Archives For NYC Teacher Evaluations
April 1, 2014
-This list of the main improvements we would like to see in the 2014 NYC teachers’ contract was developed based on democratic discussion and a vote at the 1/18/2014 meeting of the Movement of Rank and File Educators. Join us to continue the discussion!
1. Improved Learning and Working Conditions: Our schools should have lower class sizes, and they should be fully funded and staffed with sufficient support services. Therapists, Guidance Counselors, and Special Educators should have reduced caseloads so our high-needs students get what they need to grow, and educators have enough time during the school day to complete necessary recordkeeping and planning.
2. A Better Evaluation System: Teachers should be part of the team that builds our new evaluation system. It should not be tied to high-stakes standardized test scores. Instead, each school’s staff should play an active role in choosing meaningful, student-friendly assessments that can be used to inform instruction and measure growth. Extra paperwork and quantitative data creation should be eliminated.
3. Competitive Salaries: We deserve full retroactivity and fair raises based on the rising cost-of-living, and to retain teachers. To demonstrate respect for all of our work, there should be a move toward salary equity for all UFT members.
4. Restoration of Due Process and Fairness: All teachers deserve to be treated fairly, thus our contract should restore the right to transfer and to grieve material in our files. Teachers should be considered innocent until proven guilty at 3020a hearings, and the “fair student funding” budget system (that penalizes hiring of experienced teachers) should be reversed. If enacted, these changes will effectively end the ATR crisis.
Please download a flyer-version of these ideas to spark discussion within your UFT chapter or community here! MORE Top 4 Contract Flyer. And, if you’re interested in thinking about an ideal contract in more detail, check out “The Contract NYC’s Educators Deserve” that we shared in an earlier blog post. You can also find more resources under the “Contract” tab above.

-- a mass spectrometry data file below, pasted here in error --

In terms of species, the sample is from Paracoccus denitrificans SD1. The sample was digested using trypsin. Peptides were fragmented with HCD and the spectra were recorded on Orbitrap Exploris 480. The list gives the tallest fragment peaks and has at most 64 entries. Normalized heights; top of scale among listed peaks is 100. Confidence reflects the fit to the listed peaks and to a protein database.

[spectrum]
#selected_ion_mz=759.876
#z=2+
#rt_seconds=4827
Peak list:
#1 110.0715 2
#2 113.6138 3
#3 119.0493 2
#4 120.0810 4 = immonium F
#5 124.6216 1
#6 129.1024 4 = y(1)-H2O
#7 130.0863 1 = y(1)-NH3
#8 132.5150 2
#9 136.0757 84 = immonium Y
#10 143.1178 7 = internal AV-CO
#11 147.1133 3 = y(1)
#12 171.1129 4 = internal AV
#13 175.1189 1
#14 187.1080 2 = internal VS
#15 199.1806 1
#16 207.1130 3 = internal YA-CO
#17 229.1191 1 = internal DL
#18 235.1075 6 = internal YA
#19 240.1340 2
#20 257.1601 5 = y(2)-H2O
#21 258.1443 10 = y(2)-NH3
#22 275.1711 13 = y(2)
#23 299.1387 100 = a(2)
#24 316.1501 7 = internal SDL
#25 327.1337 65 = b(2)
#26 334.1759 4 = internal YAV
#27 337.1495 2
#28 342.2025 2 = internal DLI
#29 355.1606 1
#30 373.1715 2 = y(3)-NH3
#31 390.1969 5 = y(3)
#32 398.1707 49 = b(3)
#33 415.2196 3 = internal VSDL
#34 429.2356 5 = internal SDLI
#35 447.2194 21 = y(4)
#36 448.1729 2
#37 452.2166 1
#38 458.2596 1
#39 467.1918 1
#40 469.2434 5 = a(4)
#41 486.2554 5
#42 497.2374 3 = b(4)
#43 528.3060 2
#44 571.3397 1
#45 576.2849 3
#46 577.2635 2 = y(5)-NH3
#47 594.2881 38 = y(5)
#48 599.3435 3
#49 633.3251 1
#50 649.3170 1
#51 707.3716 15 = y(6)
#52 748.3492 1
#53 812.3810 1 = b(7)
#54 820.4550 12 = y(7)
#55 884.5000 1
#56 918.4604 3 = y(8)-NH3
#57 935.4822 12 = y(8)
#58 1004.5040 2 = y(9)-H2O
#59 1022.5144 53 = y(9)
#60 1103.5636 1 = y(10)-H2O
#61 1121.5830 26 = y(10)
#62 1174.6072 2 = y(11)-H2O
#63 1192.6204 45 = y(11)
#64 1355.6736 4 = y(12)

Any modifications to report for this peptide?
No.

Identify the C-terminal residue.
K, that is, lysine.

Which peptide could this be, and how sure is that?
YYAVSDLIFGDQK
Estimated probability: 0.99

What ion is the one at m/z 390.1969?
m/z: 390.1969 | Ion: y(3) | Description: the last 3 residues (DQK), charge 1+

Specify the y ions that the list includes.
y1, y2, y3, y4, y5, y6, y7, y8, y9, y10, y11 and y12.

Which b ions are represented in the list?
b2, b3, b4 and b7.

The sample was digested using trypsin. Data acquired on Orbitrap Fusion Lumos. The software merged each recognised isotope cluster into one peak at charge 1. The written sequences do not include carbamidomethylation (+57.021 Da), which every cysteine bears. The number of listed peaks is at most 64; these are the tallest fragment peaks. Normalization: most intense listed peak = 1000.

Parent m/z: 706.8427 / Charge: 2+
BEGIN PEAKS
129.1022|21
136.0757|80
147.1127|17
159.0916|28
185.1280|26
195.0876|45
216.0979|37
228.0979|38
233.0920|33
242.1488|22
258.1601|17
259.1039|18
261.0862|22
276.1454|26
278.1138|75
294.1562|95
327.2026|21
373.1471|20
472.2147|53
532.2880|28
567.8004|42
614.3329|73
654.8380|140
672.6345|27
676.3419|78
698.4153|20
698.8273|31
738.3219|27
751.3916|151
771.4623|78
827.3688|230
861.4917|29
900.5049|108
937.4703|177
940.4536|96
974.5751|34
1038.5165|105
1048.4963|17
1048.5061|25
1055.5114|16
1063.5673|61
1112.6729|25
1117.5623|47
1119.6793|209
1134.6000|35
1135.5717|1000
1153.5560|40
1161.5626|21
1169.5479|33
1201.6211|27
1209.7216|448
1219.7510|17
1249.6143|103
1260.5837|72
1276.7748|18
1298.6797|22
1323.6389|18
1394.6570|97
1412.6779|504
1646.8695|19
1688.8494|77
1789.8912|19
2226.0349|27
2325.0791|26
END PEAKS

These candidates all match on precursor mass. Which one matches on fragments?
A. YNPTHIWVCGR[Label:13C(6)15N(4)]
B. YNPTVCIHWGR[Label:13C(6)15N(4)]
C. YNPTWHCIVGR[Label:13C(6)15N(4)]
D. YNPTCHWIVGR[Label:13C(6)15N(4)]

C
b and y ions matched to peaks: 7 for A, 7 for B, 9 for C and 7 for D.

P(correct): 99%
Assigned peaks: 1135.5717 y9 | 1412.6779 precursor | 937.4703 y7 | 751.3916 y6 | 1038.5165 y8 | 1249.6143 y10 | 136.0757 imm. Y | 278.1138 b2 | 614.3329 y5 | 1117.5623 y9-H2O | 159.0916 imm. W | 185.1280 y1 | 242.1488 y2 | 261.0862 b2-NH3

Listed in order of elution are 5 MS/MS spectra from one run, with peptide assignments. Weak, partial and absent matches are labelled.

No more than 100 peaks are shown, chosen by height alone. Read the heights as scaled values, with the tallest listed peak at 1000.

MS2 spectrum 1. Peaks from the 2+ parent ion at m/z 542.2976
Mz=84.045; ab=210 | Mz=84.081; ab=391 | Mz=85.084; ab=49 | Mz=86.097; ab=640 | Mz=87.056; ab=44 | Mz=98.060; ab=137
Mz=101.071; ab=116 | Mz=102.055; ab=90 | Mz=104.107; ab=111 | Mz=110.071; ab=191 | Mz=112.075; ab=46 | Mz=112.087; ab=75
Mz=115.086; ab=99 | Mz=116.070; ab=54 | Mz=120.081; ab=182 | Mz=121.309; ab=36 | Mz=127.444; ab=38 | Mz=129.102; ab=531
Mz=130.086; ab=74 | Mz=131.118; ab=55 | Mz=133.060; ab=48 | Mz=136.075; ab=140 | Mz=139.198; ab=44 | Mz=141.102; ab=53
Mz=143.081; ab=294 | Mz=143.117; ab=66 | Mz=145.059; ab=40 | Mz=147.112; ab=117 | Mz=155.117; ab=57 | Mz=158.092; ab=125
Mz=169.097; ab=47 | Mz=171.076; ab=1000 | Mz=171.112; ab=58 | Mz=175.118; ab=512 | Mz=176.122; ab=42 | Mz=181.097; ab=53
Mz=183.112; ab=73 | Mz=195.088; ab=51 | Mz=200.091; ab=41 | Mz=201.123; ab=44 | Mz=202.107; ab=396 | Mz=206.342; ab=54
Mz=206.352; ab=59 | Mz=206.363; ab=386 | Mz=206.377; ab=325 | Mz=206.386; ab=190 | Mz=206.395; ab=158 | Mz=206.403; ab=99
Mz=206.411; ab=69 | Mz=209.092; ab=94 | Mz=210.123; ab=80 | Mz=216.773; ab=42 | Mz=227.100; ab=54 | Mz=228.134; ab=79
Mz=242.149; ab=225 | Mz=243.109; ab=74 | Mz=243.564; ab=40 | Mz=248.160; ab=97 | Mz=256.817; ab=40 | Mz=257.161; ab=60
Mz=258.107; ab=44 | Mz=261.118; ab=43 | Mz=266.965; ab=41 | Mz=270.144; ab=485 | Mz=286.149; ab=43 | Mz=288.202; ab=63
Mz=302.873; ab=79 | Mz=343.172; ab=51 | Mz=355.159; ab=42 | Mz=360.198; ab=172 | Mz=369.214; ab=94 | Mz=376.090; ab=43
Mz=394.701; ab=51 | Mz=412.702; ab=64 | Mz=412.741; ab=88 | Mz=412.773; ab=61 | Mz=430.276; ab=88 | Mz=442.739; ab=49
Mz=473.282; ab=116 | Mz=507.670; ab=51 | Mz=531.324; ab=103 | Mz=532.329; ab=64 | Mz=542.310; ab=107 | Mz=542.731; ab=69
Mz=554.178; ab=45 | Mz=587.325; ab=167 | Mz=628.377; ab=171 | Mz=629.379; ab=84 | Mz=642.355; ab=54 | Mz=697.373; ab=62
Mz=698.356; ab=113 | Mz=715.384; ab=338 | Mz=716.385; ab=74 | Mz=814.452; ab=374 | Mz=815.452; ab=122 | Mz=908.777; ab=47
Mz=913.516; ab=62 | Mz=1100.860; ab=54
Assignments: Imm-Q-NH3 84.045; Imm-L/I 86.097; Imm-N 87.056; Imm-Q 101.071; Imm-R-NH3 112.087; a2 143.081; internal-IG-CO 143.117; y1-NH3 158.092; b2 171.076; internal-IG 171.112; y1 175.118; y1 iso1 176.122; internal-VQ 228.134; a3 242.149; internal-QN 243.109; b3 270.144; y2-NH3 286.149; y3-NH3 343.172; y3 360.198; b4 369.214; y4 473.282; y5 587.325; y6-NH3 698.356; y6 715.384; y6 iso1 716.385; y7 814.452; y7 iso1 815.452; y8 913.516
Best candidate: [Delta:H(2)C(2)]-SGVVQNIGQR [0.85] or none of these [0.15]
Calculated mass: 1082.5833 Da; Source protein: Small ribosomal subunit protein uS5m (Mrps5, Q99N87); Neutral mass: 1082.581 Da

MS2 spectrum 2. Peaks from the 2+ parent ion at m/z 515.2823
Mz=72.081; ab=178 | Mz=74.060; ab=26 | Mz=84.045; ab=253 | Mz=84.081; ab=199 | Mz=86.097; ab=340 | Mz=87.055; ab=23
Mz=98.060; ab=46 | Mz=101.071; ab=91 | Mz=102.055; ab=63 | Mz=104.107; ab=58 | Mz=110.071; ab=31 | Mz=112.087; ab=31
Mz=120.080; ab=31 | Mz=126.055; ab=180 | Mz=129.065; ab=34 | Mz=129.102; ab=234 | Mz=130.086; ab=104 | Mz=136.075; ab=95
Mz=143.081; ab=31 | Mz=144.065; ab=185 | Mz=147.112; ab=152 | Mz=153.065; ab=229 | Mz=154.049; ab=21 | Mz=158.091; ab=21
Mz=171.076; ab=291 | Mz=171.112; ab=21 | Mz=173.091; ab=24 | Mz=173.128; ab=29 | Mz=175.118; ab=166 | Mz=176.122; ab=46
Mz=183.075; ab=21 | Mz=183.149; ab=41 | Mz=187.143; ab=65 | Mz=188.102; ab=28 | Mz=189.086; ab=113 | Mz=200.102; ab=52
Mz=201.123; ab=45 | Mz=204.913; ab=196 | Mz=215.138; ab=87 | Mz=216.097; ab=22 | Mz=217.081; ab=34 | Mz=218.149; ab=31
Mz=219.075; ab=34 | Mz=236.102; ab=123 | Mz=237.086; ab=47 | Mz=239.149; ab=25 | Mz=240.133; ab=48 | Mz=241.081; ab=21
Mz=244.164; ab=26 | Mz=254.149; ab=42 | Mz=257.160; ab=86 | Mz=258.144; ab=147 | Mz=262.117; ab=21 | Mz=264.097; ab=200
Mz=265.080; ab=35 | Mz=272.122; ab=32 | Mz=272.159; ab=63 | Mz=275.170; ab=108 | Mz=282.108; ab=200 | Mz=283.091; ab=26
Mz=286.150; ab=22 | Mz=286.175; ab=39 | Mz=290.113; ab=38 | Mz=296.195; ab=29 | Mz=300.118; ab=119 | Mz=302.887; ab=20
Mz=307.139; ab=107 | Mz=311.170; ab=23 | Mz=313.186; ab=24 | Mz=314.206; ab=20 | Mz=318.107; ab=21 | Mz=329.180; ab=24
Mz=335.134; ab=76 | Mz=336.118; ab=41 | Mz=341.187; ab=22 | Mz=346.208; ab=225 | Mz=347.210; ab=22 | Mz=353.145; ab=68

NEW YORK: Over 75 rank and file union members gathered on Thursday (3/7/2014) night to mobilize against
Those rank and file workers have already garnered over 1,000 signatures on a letter demanding that union leaders prioritize retroactive pay. Furthermore, they urge Mayor de Blasio to stay true to his campaign promise of “ending the tale of two cities,” and ask him to demonstrate his commitment to ending income inequality, starting at the bargaining table.
The forum was organized by the Movement of Rank and File Educators (MORE), the ACS Coalition of Union Members, 99 Pickets and rank and file activists from NYSNA, District Council 37, and the Professional Staff Congress. Members of TWU Local 100, Organization of Staff Analysts, Teamsters Local 237, 1199 SIEU and other city unions were represented in a lively discussion.
“It’s clear that the anger that city workers feel about losing ground for the past five years is starting to find expression,” said Sean Petty, a nurse at the HHC. “The fact is that we’ve given up our free time, we’ve come in during snowstorms, we’ve stayed overnight in hospitals, and we’ve worked overtime to cleanup the city after Superstorm Sandy. That is being repaid with a new mayor who is saying there is not enough money for the raises we deserve. What tonight showed,” he continued, “is that there is a growing unrest among city workers and that we are not going to accept the status quo excuses from the administration. It’s clear to all of us there is enough money to pay for the things that we all need, whether you are a city worker or depend on city services.”
Anthony Lackhan, a member of Local 1549, DC37 said,“Tonight I learned that there are a lot more of us willing to fight for what we’ve earned. I’m excited that I’m not alone and reinvigorated to find brothers and sisters of like mind.”
“Its okay for us to ask for more right now. It’s OK for us to demand a strong middle class. It’s our duty as public sector unions to demand it,” said Marcus McArthur, a city teacher and member of the MORE caucus of the UFT.
“De Blasio campaigned on a tale of two cities. Well, here’s the other city coming forward,” said Lucy Herschel, a member of 1199 SEIU. “I don’t think I’ve ever been at a meeting of this many rank and file union members from different unions before,” she added.
“The thing we all have in common as teachers, as city workers, as nurses, is that we all care about the people we serve, and the people in our community care about our services, so we need to work together and really build locally.” said Rosie Frascella, a teacher and member of the MORE caucus of the UFT.
The Movement of Rank and File Educators is the Social Justice Caucus of the United Federation of Teachers. For MORE information: http://morecaucusnyc.org/about/
February 4, 2014
This is our list of demands that the UFT ought to be mobilizing the rank and file to fight for: